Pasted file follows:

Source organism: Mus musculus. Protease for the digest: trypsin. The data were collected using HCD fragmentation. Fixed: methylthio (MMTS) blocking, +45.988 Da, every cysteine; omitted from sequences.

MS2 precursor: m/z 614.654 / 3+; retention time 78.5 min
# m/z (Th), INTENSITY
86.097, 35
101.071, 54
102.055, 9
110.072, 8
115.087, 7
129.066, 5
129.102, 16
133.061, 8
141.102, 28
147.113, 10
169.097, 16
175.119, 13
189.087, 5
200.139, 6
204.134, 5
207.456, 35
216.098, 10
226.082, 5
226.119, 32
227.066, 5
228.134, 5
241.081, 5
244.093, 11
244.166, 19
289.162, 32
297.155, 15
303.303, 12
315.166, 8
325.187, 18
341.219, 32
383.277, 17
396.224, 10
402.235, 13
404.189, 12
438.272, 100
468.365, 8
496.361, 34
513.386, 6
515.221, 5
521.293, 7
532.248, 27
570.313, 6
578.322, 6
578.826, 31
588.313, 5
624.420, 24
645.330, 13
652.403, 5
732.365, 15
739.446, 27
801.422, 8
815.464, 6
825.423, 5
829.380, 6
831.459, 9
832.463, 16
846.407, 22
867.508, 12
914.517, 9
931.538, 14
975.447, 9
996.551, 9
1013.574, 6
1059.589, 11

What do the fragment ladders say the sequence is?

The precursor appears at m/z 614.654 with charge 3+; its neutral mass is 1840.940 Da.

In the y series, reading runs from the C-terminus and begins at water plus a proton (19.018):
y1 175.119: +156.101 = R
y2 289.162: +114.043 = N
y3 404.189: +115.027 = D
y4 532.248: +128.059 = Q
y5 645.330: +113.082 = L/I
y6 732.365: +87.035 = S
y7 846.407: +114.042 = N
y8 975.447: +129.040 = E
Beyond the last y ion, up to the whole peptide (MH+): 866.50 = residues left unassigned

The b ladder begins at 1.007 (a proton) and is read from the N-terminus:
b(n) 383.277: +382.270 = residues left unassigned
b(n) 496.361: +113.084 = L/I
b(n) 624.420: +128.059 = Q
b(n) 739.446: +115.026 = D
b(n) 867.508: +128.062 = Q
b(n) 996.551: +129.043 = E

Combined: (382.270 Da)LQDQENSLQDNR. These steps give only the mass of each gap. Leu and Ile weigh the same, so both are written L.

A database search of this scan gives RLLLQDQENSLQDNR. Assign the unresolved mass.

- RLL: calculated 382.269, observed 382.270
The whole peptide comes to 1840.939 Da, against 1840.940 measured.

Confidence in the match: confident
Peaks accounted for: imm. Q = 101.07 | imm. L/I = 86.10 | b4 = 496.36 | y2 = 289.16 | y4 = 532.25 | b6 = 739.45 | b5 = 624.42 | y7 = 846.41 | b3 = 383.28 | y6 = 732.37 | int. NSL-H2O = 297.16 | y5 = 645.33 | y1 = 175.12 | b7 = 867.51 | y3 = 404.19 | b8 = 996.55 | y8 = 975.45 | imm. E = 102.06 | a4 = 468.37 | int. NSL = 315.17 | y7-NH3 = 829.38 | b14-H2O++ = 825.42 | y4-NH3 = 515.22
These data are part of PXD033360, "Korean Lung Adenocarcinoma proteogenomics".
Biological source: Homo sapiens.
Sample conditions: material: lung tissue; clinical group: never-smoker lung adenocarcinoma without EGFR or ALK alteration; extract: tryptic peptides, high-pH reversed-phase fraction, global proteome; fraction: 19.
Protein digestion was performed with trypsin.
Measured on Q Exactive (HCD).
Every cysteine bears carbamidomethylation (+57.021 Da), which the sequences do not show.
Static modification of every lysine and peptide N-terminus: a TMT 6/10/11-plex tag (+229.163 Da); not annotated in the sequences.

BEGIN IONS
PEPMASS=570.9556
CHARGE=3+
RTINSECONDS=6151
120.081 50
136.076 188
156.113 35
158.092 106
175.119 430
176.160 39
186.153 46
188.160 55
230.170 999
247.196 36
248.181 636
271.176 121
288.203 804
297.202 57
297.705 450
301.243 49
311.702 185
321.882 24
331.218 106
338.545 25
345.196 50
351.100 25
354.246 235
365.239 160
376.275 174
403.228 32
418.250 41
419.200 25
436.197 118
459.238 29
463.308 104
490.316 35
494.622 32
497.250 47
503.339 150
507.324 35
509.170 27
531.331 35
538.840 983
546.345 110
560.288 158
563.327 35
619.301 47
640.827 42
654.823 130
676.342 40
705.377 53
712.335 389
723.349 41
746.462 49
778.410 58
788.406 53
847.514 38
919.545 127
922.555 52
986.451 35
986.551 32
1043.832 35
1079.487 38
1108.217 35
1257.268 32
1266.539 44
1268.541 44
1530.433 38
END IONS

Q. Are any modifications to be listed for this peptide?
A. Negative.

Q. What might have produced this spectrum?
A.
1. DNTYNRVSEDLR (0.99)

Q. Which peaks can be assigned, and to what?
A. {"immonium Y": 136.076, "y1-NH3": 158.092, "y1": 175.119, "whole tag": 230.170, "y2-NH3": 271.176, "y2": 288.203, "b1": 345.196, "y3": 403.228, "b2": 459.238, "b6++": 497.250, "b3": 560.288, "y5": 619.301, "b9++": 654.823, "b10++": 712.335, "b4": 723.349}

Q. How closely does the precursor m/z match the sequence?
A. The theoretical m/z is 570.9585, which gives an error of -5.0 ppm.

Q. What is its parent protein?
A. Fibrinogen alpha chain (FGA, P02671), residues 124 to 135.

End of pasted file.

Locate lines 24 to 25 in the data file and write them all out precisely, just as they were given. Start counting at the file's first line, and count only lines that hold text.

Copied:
228.134, 5
241.081, 5